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It’s hard to pinpoint exactly what Manifesto really is. A collaborative art project? A chance to marvel at the majesty of Cate Blanchett for 90 minutes? A history lesson on the many movements that have swept through art and politics over the decades? This is all true. But is it unmissable? That’s where things get tricky. On the surface, it seems hard to see the appeal of the film outside of the festival circuit. Manifesto might play well to film and art geeks, but will average moviegoers be lured in by seeing Galadriel play dress-up for ninety minutes? It’s unlikely and yet, by digging deeper into just what Manifesto is trying to accomplish, there is room for the film to make a considerable impact on a generation slowly becoming more politically conscious and active with each passing day.

Manifesto places Blanchett in a series of loosely overlapping vignettes playing 13 different characters, among them a newscaster, a homeless man, a puppeteer, a punk rocker and a schoolteacher. Throughout the film and in several different and often creative settings, Blanchett delivers snippets of twelve manifestos, ranging across a variety of movements throughout the art world: Dadaists, Futurists, Suprematists, as well as the works of dancers, architects and filmmakers. It’s a testament to her enormous talent that Blanchett is able to embody each character as fully as possible, speaking in different accents and bringing different energy and inflections to each body of work being recited.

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Some of the sequences fall short, but several are standouts, particularly the film’s final vignette, featuring Blanchett as a teacher in a classroom, giving her students their lesson for the day: an abbreviated snippet of Jim Jarmusch’s “Golden Rules of Filmmaking.” Blanchett reminds her students of Rule #5, namely that “nothing is original,” to steal with authenticity and not to hide it and to “remember what Jean-Luc Godard said: ‘It’s not where you take things from — it’s where you take them to.’”

From here, Blanchett walks through the classroom as the children begin to color, pausing to comment on the children’s progress with snippets from the Dogme 95 manifesto written by directors Lars von Trier and Thomas Vinterberg. “Oh no,” she coos at one child, tapping their paper. “Shooting must be done on location. Props and sets must not be brought in,” she adds, quoting the manifesto. It’s easily one of the more clever uses of the manifestos and one that received the heartiest reception from the crowd of film critics at the screening.

Another standout performances comes during the Conceptual Art and Minimalism manifesto readings, which are done under the guise of a news reader and reporter. Here, Blanchett plays a cable news host, reading snippets from Sol LeWitt’s “Paragraphs on Conceptual Art” and “Sentences on Conceptual Art” with the intonations and emphasis the audience would expect of an anchor on CNN or MSNBC. But the segment gets especially clever when Blanchett checks in with a reporter on location — who is also played be Blanchett. Here, she poses questions to herself and answers them, a verbal tennis match of manifestos being bounced back and forth in what is easily the film’s greatest example of Blanchett’s supreme talent.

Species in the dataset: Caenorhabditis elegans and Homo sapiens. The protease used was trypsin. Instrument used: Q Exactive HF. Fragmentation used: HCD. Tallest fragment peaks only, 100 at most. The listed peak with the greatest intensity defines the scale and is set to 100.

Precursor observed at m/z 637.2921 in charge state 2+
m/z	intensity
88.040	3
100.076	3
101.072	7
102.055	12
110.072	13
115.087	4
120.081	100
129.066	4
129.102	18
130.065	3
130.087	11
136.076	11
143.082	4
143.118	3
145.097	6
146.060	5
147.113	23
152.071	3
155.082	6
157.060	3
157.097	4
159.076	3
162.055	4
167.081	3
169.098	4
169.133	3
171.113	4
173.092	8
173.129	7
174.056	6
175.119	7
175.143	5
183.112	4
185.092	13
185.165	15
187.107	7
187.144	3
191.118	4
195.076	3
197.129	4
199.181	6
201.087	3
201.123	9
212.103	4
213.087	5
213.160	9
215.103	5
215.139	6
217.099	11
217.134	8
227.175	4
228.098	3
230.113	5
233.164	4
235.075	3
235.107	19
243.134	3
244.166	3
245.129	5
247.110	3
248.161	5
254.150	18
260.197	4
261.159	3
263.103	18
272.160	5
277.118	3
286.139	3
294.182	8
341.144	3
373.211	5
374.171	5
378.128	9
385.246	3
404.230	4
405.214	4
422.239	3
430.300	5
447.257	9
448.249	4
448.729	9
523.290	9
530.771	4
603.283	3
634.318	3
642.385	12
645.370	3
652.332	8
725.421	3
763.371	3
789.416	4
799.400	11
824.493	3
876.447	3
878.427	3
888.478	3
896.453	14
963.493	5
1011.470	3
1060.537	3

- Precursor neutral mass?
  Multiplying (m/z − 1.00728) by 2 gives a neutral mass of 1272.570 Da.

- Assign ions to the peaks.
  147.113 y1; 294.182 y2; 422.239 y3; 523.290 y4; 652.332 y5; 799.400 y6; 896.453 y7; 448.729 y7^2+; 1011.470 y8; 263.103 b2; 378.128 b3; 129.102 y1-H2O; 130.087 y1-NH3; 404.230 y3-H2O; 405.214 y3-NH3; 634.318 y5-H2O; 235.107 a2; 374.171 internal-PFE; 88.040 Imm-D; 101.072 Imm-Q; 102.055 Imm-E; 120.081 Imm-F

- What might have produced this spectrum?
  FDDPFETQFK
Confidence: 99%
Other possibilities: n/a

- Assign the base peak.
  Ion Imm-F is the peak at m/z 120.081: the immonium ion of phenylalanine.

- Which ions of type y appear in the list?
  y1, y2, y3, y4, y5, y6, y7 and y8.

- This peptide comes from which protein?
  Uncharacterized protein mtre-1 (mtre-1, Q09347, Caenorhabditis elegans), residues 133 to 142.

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The film gives us Blanchett at the head of a large funeral procession, where she derides the mourners gathered at a grave by reciting manifestos of the Dadaism, an avant-garde art movement which celebrated the irrationality and the grotesque in rejection of the logic and aesthetics of capitalism. She is an upper-class housewife praying to Pop Art, a homeless man spouting Marxism and a drunken, tattooed punk rocker ranting about Stridentism backstage at an after party. At every turn, Manifesto manages to keep viewers guessing what might comes next, sometimes landing the full impact of the work through a clever setting and memorable characters who manage to breathe life into the words they are reciting. Still, other vignettes are forgettable and flat, the manifestos feel clunky and archaic. Like the sprawl of art movements covered, Manifesto is a mixed bag of successes and failures.

Manifesto is the brainchild of visual artist Julian Rosefeldt, who manages to create his own manifesto by weaving together artist manifestos from across the 20th century. It is as much an homage as well as its own statement on the state of both the art world and the changing political landscape of recent years, where racist ideology and Nationalism have wormed their way back into the mainstream narrative. History is circular and to Rosefeldt, looking back on the manifestos of past years give us more than just performance art, they give us a blueprint on how to navigate the changing tide of ideology that might seem foreign at first, but is really just the past in disguise. “Know history or you’re doomed to repeat” is seems to be the mantra of Manifesto. But it still seems uncertain that many audiences will discover his message.

***

Manifesto opens in New York on May 10 and expands to Los Angeles and selected cities on May 26.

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About the Author

Jamie Righetti is an author and freelance film critic from New York City. She loves horror movies, Keanu Reeves, BioShock and her Siberian Husky, Nugget.